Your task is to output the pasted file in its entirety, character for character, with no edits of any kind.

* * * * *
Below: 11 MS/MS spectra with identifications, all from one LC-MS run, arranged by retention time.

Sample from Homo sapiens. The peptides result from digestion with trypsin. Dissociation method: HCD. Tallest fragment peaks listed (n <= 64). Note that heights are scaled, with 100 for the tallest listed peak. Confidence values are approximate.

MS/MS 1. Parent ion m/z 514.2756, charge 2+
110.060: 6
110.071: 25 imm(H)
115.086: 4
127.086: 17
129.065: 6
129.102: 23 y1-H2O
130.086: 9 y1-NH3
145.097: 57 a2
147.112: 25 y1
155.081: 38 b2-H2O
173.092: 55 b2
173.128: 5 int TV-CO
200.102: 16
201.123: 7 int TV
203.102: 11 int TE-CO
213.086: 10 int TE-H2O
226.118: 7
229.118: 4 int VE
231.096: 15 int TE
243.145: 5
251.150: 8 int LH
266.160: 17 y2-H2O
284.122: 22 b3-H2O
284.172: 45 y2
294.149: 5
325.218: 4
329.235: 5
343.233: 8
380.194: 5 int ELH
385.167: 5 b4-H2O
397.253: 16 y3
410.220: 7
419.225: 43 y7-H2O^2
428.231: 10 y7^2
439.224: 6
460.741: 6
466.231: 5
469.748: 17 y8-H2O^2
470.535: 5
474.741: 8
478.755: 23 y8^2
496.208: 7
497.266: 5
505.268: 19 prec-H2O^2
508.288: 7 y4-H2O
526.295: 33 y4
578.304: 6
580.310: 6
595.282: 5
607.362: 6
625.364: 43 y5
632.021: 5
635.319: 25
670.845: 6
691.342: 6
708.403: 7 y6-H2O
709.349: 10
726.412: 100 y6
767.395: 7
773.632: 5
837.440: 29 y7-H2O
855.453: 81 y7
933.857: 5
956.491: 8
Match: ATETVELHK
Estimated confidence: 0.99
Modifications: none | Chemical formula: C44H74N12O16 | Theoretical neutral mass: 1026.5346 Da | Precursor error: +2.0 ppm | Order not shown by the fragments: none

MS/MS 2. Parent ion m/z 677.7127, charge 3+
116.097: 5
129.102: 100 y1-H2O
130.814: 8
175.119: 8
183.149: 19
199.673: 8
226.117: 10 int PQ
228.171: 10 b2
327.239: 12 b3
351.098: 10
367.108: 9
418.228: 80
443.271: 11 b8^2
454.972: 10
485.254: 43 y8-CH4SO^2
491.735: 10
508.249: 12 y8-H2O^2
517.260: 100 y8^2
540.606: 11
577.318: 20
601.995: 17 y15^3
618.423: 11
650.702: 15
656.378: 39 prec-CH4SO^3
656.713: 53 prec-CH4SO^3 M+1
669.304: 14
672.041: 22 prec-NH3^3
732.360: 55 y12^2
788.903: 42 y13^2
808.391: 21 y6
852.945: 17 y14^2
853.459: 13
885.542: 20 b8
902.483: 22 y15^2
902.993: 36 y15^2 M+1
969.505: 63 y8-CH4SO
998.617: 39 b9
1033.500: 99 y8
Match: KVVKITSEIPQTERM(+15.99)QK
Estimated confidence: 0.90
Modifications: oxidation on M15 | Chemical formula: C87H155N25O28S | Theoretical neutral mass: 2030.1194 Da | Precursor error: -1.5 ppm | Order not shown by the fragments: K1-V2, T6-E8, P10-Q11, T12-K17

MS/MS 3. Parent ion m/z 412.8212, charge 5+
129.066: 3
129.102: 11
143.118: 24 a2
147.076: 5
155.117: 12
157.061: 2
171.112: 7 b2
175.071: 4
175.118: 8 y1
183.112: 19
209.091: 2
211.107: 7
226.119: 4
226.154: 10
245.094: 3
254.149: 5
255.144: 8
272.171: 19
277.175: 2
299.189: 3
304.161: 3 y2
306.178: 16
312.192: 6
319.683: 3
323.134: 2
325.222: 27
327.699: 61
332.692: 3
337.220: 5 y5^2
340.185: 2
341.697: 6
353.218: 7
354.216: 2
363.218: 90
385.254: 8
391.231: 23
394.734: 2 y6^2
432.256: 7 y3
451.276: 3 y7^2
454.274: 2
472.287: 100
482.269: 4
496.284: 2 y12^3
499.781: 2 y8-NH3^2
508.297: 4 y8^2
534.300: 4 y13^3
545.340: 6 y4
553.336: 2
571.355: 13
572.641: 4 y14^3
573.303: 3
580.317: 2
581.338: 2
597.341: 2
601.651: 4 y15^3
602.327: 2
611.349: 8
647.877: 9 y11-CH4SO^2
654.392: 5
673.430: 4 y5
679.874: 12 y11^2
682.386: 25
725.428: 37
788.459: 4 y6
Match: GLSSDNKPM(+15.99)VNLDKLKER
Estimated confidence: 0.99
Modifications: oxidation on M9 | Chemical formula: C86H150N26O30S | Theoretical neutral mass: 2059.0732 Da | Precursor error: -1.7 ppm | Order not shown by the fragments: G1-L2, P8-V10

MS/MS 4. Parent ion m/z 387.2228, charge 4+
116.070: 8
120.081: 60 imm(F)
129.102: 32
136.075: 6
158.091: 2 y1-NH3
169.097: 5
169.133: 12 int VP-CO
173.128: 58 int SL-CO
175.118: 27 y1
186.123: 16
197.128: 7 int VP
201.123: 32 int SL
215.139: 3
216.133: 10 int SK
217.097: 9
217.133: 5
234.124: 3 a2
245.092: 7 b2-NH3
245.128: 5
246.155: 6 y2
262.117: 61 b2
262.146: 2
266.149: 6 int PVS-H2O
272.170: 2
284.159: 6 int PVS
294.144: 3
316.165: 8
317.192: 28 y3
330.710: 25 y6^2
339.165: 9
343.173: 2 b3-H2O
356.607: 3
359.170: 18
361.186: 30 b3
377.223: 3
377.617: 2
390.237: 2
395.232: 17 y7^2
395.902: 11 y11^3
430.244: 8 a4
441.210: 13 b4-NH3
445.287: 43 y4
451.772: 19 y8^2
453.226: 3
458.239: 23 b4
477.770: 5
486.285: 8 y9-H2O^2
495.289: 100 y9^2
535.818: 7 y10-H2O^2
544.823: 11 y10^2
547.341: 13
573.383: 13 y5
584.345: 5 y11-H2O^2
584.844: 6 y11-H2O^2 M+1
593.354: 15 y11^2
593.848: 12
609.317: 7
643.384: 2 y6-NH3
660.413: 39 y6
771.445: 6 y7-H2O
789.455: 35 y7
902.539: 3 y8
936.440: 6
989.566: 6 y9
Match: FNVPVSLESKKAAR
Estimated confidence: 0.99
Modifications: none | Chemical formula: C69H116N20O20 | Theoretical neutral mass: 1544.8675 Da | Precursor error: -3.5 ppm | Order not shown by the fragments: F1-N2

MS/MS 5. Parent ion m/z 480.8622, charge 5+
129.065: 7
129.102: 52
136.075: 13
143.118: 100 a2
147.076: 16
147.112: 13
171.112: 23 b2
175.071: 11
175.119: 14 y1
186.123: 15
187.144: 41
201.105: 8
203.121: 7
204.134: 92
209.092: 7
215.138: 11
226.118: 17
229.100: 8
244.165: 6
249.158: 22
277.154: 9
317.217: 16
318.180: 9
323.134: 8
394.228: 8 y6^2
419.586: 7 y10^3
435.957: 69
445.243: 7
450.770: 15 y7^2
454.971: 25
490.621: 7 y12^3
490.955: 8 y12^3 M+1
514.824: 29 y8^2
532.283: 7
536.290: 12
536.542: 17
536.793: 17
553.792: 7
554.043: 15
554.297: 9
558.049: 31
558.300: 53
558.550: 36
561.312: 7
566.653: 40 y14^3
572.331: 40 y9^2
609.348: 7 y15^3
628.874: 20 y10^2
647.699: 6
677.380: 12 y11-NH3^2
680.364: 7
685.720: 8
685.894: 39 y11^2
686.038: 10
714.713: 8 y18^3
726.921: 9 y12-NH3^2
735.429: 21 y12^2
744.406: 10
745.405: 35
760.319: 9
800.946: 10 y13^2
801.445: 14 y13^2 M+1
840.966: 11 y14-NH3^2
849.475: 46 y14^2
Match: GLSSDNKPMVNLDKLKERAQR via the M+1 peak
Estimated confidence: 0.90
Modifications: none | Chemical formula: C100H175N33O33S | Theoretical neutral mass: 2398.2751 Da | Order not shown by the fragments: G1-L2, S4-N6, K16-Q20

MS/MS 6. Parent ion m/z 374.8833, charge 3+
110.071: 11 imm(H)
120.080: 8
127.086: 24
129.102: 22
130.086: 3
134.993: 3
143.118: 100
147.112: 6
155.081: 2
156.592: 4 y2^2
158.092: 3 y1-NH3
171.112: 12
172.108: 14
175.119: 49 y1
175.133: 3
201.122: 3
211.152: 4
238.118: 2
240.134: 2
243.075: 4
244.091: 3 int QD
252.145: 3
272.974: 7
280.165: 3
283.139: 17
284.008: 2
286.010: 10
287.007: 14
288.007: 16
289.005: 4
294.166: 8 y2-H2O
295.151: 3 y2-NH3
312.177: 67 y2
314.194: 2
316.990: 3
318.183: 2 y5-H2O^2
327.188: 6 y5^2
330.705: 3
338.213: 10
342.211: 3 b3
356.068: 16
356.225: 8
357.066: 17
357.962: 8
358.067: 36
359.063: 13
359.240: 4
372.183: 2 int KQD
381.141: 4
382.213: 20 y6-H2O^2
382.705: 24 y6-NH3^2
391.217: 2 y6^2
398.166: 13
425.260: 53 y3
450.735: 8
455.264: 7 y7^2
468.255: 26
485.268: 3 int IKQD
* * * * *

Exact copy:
Below: 11 MS/MS spectra with identifications, all from one LC-MS run, arranged by retention time.

Sample from Homo sapiens. The peptides result from digestion with trypsin. Dissociation method: HCD. Tallest fragment peaks listed (n <= 64). Note that heights are scaled, with 100 for the tallest listed peak. Confidence values are approximate.

MS/MS 1. Parent ion m/z 514.2756, charge 2+
110.060: 6
110.071: 25 imm(H)
115.086: 4
127.086: 17
129.065: 6
129.102: 23 y1-H2O
130.086: 9 y1-NH3
145.097: 57 a2
147.112: 25 y1
155.081: 38 b2-H2O
173.092: 55 b2
173.128: 5 int TV-CO
200.102: 16
201.123: 7 int TV
203.102: 11 int TE-CO
213.086: 10 int TE-H2O
226.118: 7
229.118: 4 int VE
231.096: 15 int TE
243.145: 5
251.150: 8 int LH
266.160: 17 y2-H2O
284.122: 22 b3-H2O
284.172: 45 y2
294.149: 5
325.218: 4
329.235: 5
343.233: 8
380.194: 5 int ELH
385.167: 5 b4-H2O
397.253: 16 y3
410.220: 7
419.225: 43 y7-H2O^2
428.231: 10 y7^2
439.224: 6
460.741: 6
466.231: 5
469.748: 17 y8-H2O^2
470.535: 5
474.741: 8
478.755: 23 y8^2
496.208: 7
497.266: 5
505.268: 19 prec-H2O^2
508.288: 7 y4-H2O
526.295: 33 y4
578.304: 6
580.310: 6
595.282: 5
607.362: 6
625.364: 43 y5
632.021: 5
635.319: 25
670.845: 6
691.342: 6
708.403: 7 y6-H2O
709.349: 10
726.412: 100 y6
767.395: 7
773.632: 5
837.440: 29 y7-H2O
855.453: 81 y7
933.857: 5
956.491: 8
Match: ATETVELHK
Estimated confidence: 0.99
Modifications: none | Chemical formula: C44H74N12O16 | Theoretical neutral mass: 1026.5346 Da | Precursor error: +2.0 ppm | Order not shown by the fragments: none

MS/MS 2. Parent ion m/z 677.7127, charge 3+
116.097: 5
129.102: 100 y1-H2O
130.814: 8
175.119: 8
183.149: 19
199.673: 8
226.117: 10 int PQ
228.171: 10 b2
327.239: 12 b3
351.098: 10
367.108: 9
418.228: 80
443.271: 11 b8^2
454.972: 10
485.254: 43 y8-CH4SO^2
491.735: 10
508.249: 12 y8-H2O^2
517.260: 100 y8^2
540.606: 11
577.318: 20
601.995: 17 y15^3
618.423: 11
650.702: 15
656.378: 39 prec-CH4SO^3
656.713: 53 prec-CH4SO^3 M+1
669.304: 14
672.041: 22 prec-NH3^3
732.360: 55 y12^2
788.903: 42 y13^2
808.391: 21 y6
852.945: 17 y14^2
853.459: 13
885.542: 20 b8
902.483: 22 y15^2
902.993: 36 y15^2 M+1
969.505: 63 y8-CH4SO
998.617: 39 b9
1033.500: 99 y8
Match: KVVKITSEIPQTERM(+15.99)QK
Estimated confidence: 0.90
Modifications: oxidation on M15 | Chemical formula: C87H155N25O28S | Theoretical neutral mass: 2030.1194 Da | Precursor error: -1.5 ppm | Order not shown by the fragments: K1-V2, T6-E8, P10-Q11, T12-K17

MS/MS 3. Parent ion m/z 412.8212, charge 5+
129.066: 3
129.102: 11
143.118: 24 a2
147.076: 5
155.117: 12
157.061: 2
171.112: 7 b2
175.071: 4
175.118: 8 y1
183.112: 19
209.091: 2
211.107: 7
226.119: 4
226.154: 10
245.094: 3
254.149: 5
255.144: 8
272.171: 19
277.175: 2
299.189: 3
304.161: 3 y2
306.178: 16
312.192: 6
319.683: 3
323.134: 2
325.222: 27
327.699: 61
332.692: 3
337.220: 5 y5^2
340.185: 2
341.697: 6
353.218: 7
354.216: 2
363.218: 90
385.254: 8
391.231: 23
394.734: 2 y6^2
432.256: 7 y3
451.276: 3 y7^2
454.274: 2
472.287: 100
482.269: 4
496.284: 2 y12^3
499.781: 2 y8-NH3^2
508.297: 4 y8^2
534.300: 4 y13^3
545.340: 6 y4
553.336: 2
571.355: 13
572.641: 4 y14^3
573.303: 3
580.317: 2
581.338: 2
597.341: 2
601.651: 4 y15^3
602.327: 2
611.349: 8
647.877: 9 y11-CH4SO^2
654.392: 5
673.430: 4 y5
679.874: 12 y11^2
682.386: 25
725.428: 37
788.459: 4 y6
Match: GLSSDNKPM(+15.99)VNLDKLKER
Estimated confidence: 0.99
Modifications: oxidation on M9 | Chemical formula: C86H150N26O30S | Theoretical neutral mass: 2059.0732 Da | Precursor error: -1.7 ppm | Order not shown by the fragments: G1-L2, P8-V10

MS/MS 4. Parent ion m/z 387.2228, charge 4+
116.070: 8
120.081: 60 imm(F)
129.102: 32
136.075: 6
158.091: 2 y1-NH3
169.097: 5
169.133: 12 int VP-CO
173.128: 58 int SL-CO
175.118: 27 y1
186.123: 16
197.128: 7 int VP
201.123: 32 int SL
215.139: 3
216.133: 10 int SK
217.097: 9
217.133: 5
234.124: 3 a2
245.092: 7 b2-NH3
245.128: 5
246.155: 6 y2
262.117: 61 b2
262.146: 2
266.149: 6 int PVS-H2O
272.170: 2
284.159: 6 int PVS
294.144: 3
316.165: 8
317.192: 28 y3
330.710: 25 y6^2
339.165: 9
343.173: 2 b3-H2O
356.607: 3
359.170: 18
361.186: 30 b3
377.223: 3
377.617: 2
390.237: 2
395.232: 17 y7^2
395.902: 11 y11^3
430.244: 8 a4
441.210: 13 b4-NH3
445.287: 43 y4
451.772: 19 y8^2
453.226: 3
458.239: 23 b4
477.770: 5
486.285: 8 y9-H2O^2
495.289: 100 y9^2
535.818: 7 y10-H2O^2
544.823: 11 y10^2
547.341: 13
573.383: 13 y5
584.345: 5 y11-H2O^2
584.844: 6 y11-H2O^2 M+1
593.354: 15 y11^2
593.848: 12
609.317: 7
643.384: 2 y6-NH3
660.413: 39 y6
771.445: 6 y7-H2O
789.455: 35 y7
902.539: 3 y8
936.440: 6
989.566: 6 y9
Match: FNVPVSLESKKAAR
Estimated confidence: 0.99
Modifications: none | Chemical formula: C69H116N20O20 | Theoretical neutral mass: 1544.8675 Da | Precursor error: -3.5 ppm | Order not shown by the fragments: F1-N2

MS/MS 5. Parent ion m/z 480.8622, charge 5+
129.065: 7
129.102: 52
136.075: 13
143.118: 100 a2
147.076: 16
147.112: 13
171.112: 23 b2
175.071: 11
175.119: 14 y1
186.123: 15
187.144: 41
201.105: 8
203.121: 7
204.134: 92
209.092: 7
215.138: 11
226.118: 17
229.100: 8
244.165: 6
249.158: 22
277.154: 9
317.217: 16
318.180: 9
323.134: 8
394.228: 8 y6^2
419.586: 7 y10^3
435.957: 69
445.243: 7
450.770: 15 y7^2
454.971: 25
490.621: 7 y12^3
490.955: 8 y12^3 M+1
514.824: 29 y8^2
532.283: 7
536.290: 12
536.542: 17
536.793: 17
553.792: 7
554.043: 15
554.297: 9
558.049: 31
558.300: 53
558.550: 36
561.312: 7
566.653: 40 y14^3
572.331: 40 y9^2
609.348: 7 y15^3
628.874: 20 y10^2
647.699: 6
677.380: 12 y11-NH3^2
680.364: 7
685.720: 8
685.894: 39 y11^2
686.038: 10
714.713: 8 y18^3
726.921: 9 y12-NH3^2
735.429: 21 y12^2
744.406: 10
745.405: 35
760.319: 9
800.946: 10 y13^2
801.445: 14 y13^2 M+1
840.966: 11 y14-NH3^2
849.475: 46 y14^2
Match: GLSSDNKPMVNLDKLKERAQR via the M+1 peak
Estimated confidence: 0.90
Modifications: none | Chemical formula: C100H175N33O33S | Theoretical neutral mass: 2398.2751 Da | Order not shown by the fragments: G1-L2, S4-N6, K16-Q20

MS/MS 6. Parent ion m/z 374.8833, charge 3+
110.071: 11 imm(H)
120.080: 8
127.086: 24
129.102: 22
130.086: 3
134.993: 3
143.118: 100
147.112: 6
155.081: 2
156.592: 4 y2^2
158.092: 3 y1-NH3
171.112: 12
172.108: 14
175.119: 49 y1
175.133: 3
201.122: 3
211.152: 4
238.118: 2
240.134: 2
243.075: 4
244.091: 3 int QD
252.145: 3
272.974: 7
280.165: 3
283.139: 17
284.008: 2
286.010: 10
287.007: 14
288.007: 16
289.005: 4
294.166: 8 y2-H2O
295.151: 3 y2-NH3
312.177: 67 y2
314.194: 2
316.990: 3
318.183: 2 y5-H2O^2
327.188: 6 y5^2
330.705: 3
338.213: 10
342.211: 3 b3
356.068: 16
356.225: 8
357.066: 17
357.962: 8
358.067: 36
359.063: 13
359.240: 4
372.183: 2 int KQD
381.141: 4
382.213: 20 y6-H2O^2
382.705: 24 y6-NH3^2
391.217: 2 y6^2
398.166: 13
425.260: 53 y3
450.735: 8
455.264: 7 y7^2
468.255: 26
485.268: 3 int IKQD